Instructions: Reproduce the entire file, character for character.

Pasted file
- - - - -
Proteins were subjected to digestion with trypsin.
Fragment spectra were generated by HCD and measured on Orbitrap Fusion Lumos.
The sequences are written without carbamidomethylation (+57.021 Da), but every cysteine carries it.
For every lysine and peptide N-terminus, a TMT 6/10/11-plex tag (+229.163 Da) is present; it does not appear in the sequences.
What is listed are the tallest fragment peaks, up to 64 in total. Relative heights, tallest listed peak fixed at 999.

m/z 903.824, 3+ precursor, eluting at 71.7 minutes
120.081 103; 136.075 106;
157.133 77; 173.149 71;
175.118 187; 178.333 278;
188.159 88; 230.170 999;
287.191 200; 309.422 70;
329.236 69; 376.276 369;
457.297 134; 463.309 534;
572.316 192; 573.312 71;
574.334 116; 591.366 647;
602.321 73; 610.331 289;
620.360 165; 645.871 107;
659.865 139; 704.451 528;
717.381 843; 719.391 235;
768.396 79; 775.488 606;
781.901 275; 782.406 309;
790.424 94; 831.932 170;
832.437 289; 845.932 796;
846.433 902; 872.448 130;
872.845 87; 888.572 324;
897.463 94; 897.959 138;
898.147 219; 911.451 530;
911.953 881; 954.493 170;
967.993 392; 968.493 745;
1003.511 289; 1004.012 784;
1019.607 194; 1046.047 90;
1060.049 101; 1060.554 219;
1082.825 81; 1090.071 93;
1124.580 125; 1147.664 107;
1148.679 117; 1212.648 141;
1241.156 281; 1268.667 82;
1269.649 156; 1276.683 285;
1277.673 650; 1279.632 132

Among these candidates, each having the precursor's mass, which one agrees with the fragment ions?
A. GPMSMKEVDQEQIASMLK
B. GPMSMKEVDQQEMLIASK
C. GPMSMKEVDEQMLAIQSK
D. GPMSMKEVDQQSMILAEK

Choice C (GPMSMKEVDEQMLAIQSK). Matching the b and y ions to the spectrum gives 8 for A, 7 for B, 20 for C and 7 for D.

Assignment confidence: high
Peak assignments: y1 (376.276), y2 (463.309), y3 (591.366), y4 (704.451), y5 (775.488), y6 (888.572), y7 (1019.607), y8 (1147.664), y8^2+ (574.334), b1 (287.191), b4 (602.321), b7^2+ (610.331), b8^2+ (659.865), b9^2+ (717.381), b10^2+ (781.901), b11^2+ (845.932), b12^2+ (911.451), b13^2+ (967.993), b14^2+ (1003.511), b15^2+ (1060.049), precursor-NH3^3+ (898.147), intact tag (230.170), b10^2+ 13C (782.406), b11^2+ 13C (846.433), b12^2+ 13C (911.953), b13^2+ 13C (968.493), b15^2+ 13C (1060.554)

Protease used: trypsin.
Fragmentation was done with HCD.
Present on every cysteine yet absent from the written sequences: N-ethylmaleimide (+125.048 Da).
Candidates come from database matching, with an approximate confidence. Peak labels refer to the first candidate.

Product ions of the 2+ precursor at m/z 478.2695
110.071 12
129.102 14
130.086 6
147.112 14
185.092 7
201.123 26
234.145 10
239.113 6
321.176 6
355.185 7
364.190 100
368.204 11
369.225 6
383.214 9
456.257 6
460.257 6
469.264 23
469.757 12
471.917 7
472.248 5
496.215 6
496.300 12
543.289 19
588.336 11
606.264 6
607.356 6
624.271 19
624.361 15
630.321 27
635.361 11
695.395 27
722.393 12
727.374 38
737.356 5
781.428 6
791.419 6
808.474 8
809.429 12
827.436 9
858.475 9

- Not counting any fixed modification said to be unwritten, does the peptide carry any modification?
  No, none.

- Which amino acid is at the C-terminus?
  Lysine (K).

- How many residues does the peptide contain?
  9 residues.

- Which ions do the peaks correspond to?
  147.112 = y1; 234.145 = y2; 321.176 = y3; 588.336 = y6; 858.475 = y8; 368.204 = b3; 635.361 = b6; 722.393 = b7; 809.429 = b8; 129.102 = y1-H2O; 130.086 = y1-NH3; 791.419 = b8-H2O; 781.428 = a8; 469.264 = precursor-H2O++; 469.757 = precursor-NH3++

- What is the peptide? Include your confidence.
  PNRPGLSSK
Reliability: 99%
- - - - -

Proteins were subjected to digestion with trypsin.
Fragment spectra were generated by HCD and measured on Orbitrap Fusion Lumos.
The sequences are written without carbamidomethylation (+57.021 Da), but every cysteine carries it.
For every lysine and peptide N-terminus, a TMT 6/10/11-plex tag (+229.163 Da) is present; it does not appear in the sequences.
What is listed are the tallest fragment peaks, up to 64 in total. Relative heights, tallest listed peak fixed at 999.

m/z 903.824, 3+ precursor, eluting at 71.7 minutes
120.081 103; 136.075 106;
157.133 77; 173.149 71;
175.118 187; 178.333 278;
188.159 88; 230.170 999;
287.191 200; 309.422 70;
329.236 69; 376.276 369;
457.297 134; 463.309 534;
572.316 192; 573.312 71;
574.334 116; 591.366 647;
602.321 73; 610.331 289;
620.360 165; 645.871 107;
659.865 139; 704.451 528;
717.381 843; 719.391 235;
768.396 79; 775.488 606;
781.901 275; 782.406 309;
790.424 94; 831.932 170;
832.437 289; 845.932 796;
846.433 902; 872.448 130;
872.845 87; 888.572 324;
897.463 94; 897.959 138;
898.147 219; 911.451 530;
911.953 881; 954.493 170;
967.993 392; 968.493 745;
1003.511 289; 1004.012 784;
1019.607 194; 1046.047 90;
1060.049 101; 1060.554 219;
1082.825 81; 1090.071 93;
1124.580 125; 1147.664 107;
1148.679 117; 1212.648 141;
1241.156 281; 1268.667 82;
1269.649 156; 1276.683 285;
1277.673 650; 1279.632 132

Among these candidates, each having the precursor's mass, which one agrees with the fragment ions?
A. GPMSMKEVDQEQIASMLK
B. GPMSMKEVDQQEMLIASK
C. GPMSMKEVDEQMLAIQSK
D. GPMSMKEVDQQSMILAEK

Choice C (GPMSMKEVDEQMLAIQSK). Matching the b and y ions to the spectrum gives 8 for A, 7 for B, 20 for C and 7 for D.

Assignment confidence: high
Peak assignments: y1 (376.276), y2 (463.309), y3 (591.366), y4 (704.451), y5 (775.488), y6 (888.572), y7 (1019.607), y8 (1147.664), y8^2+ (574.334), b1 (287.191), b4 (602.321), b7^2+ (610.331), b8^2+ (659.865), b9^2+ (717.381), b10^2+ (781.901), b11^2+ (845.932), b12^2+ (911.451), b13^2+ (967.993), b14^2+ (1003.511), b15^2+ (1060.049), precursor-NH3^3+ (898.147), intact tag (230.170), b10^2+ 13C (782.406), b11^2+ 13C (846.433), b12^2+ 13C (911.953), b13^2+ 13C (968.493), b15^2+ 13C (1060.554)

Protease used: trypsin.
Fragmentation was done with HCD.
Present on every cysteine yet absent from the written sequences: N-ethylmaleimide (+125.048 Da).
Candidates come from database matching, with an approximate confidence. Peak labels refer to the first candidate.

Product ions of the 2+ precursor at m/z 478.2695
110.071 12
129.102 14
130.086 6
147.112 14
185.092 7
201.123 26
234.145 10
239.113 6
321.176 6
355.185 7
364.190 100
368.204 11
369.225 6
383.214 9
456.257 6
460.257 6
469.264 23
469.757 12
471.917 7
472.248 5
496.215 6
496.300 12
543.289 19
588.336 11
606.264 6
607.356 6
624.271 19
624.361 15
630.321 27
635.361 11
695.395 27
722.393 12
727.374 38
737.356 5
781.428 6
791.419 6
808.474 8
809.429 12
827.436 9
858.475 9

- Not counting any fixed modification said to be unwritten, does the peptide carry any modification?
  No, none.

- Which amino acid is at the C-terminus?
  Lysine (K).

- How many residues does the peptide contain?
  9 residues.

- Which ions do the peaks correspond to?
  147.112 = y1; 234.145 = y2; 321.176 = y3; 588.336 = y6; 858.475 = y8; 368.204 = b3; 635.361 = b6; 722.393 = b7; 809.429 = b8; 129.102 = y1-H2O; 130.086 = y1-NH3; 791.419 = b8-H2O; 781.428 = a8; 469.264 = precursor-H2O++; 469.757 = precursor-NH3++

- What is the peptide? Include your confidence.
  PNRPGLSSK
Reliability: 99%